Musicians love the natural quality of timbres on TACET recordings. A sound engineer colleague once asked me: "Hey, where do you get those timbres from?" Probably from the tube microphones, but also, especially, from the musicians. And from other participants: what other firms spend for the finished recording, TACET does just for the grand piano.
The choice of pieces is made by mutual consent and in partnership. The decision in favour of the artists is made at the beginning, followed by the programme. Ideas of the musicians are often found in the catalogue; frequently they have their own ideas or stimuli from outside, but this is always done in complete compliance and full of enthusiasm. Only this makes possible long-term projects like the complete edition of the Haydn string quartets, the Beethoven symphonies or even the complete sonatas of Scarlatti.
The artistic cover design, the clear layout within the booklets as well, interesting and sensitive introductory texts, translations by native-speaking musicians and many other features contribute to the satisfaction of the musicians.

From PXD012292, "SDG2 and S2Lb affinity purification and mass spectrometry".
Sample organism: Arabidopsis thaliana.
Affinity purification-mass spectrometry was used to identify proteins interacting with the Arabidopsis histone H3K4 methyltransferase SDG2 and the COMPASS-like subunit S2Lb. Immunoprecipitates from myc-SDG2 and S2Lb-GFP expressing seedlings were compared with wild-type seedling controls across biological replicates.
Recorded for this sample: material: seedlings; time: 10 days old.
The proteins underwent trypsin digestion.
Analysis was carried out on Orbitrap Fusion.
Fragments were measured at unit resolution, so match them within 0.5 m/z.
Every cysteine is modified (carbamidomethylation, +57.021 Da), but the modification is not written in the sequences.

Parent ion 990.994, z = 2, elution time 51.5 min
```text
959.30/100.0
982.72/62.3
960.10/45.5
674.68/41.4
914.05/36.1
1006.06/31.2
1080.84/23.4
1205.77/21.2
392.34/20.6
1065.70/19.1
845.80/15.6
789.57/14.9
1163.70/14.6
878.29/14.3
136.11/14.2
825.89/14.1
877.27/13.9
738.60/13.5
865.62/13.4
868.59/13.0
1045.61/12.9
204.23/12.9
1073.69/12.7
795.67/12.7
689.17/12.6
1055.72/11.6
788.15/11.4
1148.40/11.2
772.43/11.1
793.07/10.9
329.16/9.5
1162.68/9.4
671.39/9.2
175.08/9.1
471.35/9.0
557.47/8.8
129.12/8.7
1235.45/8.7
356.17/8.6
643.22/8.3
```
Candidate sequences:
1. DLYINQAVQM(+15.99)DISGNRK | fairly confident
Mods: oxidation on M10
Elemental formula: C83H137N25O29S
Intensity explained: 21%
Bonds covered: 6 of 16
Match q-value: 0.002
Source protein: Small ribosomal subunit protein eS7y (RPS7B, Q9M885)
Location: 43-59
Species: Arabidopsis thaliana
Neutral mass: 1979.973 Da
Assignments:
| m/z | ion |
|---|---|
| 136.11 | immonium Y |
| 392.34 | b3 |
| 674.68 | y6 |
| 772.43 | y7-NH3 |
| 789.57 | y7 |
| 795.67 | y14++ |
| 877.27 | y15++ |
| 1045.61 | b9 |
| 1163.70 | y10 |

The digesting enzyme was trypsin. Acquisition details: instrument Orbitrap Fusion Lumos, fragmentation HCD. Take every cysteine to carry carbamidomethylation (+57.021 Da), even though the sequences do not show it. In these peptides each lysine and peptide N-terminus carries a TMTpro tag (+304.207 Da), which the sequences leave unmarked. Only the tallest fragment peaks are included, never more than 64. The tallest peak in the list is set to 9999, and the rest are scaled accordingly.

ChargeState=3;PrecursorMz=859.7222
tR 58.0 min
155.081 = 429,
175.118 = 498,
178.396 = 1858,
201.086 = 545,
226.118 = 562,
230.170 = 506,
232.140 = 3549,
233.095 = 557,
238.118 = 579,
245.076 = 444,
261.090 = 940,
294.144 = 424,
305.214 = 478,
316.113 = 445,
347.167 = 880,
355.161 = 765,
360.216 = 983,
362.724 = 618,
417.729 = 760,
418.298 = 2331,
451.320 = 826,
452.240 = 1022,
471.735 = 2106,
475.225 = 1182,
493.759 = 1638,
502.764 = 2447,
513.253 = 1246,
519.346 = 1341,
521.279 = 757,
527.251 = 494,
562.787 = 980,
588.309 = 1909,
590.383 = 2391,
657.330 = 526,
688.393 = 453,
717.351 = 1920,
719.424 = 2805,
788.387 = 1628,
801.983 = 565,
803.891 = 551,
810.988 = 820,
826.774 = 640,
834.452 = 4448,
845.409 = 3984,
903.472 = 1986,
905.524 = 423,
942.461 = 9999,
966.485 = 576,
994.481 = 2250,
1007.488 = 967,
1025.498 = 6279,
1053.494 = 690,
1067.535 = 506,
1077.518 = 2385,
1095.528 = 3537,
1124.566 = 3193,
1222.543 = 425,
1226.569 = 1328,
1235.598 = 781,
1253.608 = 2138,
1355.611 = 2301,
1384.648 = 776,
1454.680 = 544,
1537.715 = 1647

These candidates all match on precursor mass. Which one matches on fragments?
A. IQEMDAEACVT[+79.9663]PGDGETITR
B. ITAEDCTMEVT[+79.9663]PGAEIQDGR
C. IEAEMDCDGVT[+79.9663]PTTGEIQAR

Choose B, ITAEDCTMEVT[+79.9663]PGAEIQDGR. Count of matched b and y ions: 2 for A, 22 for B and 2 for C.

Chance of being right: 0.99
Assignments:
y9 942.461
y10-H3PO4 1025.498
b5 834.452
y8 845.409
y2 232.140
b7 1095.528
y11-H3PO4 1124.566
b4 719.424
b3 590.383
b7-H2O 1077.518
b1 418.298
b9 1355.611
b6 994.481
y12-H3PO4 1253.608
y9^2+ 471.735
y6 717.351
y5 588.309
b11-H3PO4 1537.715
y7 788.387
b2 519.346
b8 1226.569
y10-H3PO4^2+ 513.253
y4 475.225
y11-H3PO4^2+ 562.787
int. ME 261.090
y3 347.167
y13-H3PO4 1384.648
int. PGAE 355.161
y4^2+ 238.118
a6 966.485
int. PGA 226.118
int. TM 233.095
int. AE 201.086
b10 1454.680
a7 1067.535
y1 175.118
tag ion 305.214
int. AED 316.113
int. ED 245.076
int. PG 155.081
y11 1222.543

No wonder the artists regard TACET as their home.
Sound 1 - Stewart Eaton has received a new viola, a valuable item on loan. The Auryn Quartet is rehearsing a piece right now, and he is playing the instrument for the first time. The others can't believe their ears. What is this, then? They hardly recognise their own violist! And suddenly they hear themselves differently as well. They almost forget to continue playing. Soon they themselves sound differently, although nothing having to do with their instruments has changed.
Sound 2 - Evgeni Koroliov is recording a piece by Bach. He could play it flawlessly ten times. But he is not satisfied. He is looking for another sound. "Please turn off your machines - I have to clean things up a bit." He plays just a few single notes, groping for them. Then he repeats the whole piece for the tape, again and again, and each time there is a little bit more of what he is looking for. Just a little bit less pressure and the tone would no longer sound at all. That's it. A fragile sound bordering on nothingness.